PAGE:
When Land Becomes Part of a Land Trust
This article is part one of a three-part series. Sign up for our e-news to read the rest!
Did you know that Harpswell Heritage Land Trust (HHLT) is one of 80 land trusts in the state and according to the Maine Land Trust Network, Maine has one of the lowest percentages of government-owned lands in the country? This means land trusts are stepping in to conserve land and provide access to open spaces across the state. Like most land trusts, HHLT is strongly tied to the local community and works closely with the town government and private landowners to maintain miles of trails, protect forests, shorelines, and wildlife habitats for residents and visitors to enjoy for free.
Strategy. Planning. Generosity. These are just some of the things that go into private land becoming part of a land trust. In this three-part series, we will first explore the ways land can be conserved; followed by an example; and lastly, once a property with unique resources and ecological significance is under the stewardship of HHLT, how it is managed and maintained, and what it means for the public.
There are many reasons why landowners donate property or development rights to a property to a land trust. It could be because they love their land and want to protect it from future development, or because upkeep and real estate taxes have become burdensome. Regardless of the reason, it is a tremendous gift of generosity to all of us. But not all property is created equal. Lynn Knight, former HHLT president and long-time trustee, noted that animals need preserved land that is connected. Parcels of land with important natural resources, streams, waterfront, forests, and wildlife habitat are most desirable for conservation. Only after careful consideration does HHLT and a willing landowner enter into an agreement for future conservation stewardship.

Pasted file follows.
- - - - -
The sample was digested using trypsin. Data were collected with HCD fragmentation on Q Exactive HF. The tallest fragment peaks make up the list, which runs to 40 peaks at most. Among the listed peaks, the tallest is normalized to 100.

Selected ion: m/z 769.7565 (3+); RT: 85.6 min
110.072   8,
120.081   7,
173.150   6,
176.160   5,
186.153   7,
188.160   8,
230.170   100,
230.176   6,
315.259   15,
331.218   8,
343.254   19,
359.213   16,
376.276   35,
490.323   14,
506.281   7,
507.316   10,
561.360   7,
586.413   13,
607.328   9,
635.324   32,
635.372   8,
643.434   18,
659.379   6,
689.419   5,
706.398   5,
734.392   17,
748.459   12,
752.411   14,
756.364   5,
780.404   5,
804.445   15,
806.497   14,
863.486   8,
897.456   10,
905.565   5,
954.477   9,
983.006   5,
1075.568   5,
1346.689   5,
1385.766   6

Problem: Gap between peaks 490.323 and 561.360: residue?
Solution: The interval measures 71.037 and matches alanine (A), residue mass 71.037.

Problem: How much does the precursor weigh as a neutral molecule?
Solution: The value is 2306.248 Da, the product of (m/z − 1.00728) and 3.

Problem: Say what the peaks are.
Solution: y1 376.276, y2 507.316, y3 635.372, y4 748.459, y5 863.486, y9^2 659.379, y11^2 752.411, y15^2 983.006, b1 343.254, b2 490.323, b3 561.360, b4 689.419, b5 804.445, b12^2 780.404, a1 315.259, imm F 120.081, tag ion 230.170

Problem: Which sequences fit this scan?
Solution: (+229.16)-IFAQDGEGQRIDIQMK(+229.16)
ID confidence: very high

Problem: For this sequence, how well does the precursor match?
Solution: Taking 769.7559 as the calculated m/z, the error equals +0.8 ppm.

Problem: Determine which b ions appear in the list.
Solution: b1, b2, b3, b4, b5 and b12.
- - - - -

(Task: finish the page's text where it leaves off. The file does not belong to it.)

There are several ways for privately-owned land to become protected. For example, HHLT can purchase land; accept or raise funds to purchase land; accept land donations; accept the donation of a conservation easement; or purchase a conservation easement.
A conservation easement is a legally binding contract between a landowner and land trust (or other entity) that aligns conservation goals with a family’s wishes. It is used for land with or without buildings and may grant the right for the public to access and use the land for outdoor recreation. It is designed to protect unique or specific ecological or historical settings and typically prohibits future development. The land remains privately owned but is monitored by a land trust to uphold the restrictions agreed upon within the conservation easement agreement, and the restrictions continue with the land in perpetuity.
According to former HHLT President Dave Brown, whose family donated a conservation easement to HHLT, the process varies and takes time. This gift of generosity requires landowners to give up some rights to their property. And although it can reduce the resale value of the property, this loss may be offset by potential tax savings for the donor. Like the land itself, each situation is unique. Before entering into any agreement, consulting with qualified conservation planning professionals to help explain the advantages and disadvantages is highly recommended.
Successful conservation begins at the local level – in the home. HHLT is privileged to have under its stewardship exceptional preserves and parcels of land acquired through a variety of ways. The commitment to the protection and preservation of these wonderful gifts requires funding, time, and effort on the part of the HHLT board, staff, volunteers, and the community. The decision to permanently preserve a beloved parcel of land is a difficult one. And those who have made the choice to voluntarily safeguard the precious resources in our backyard directly contribute to protecting what is so special about our home.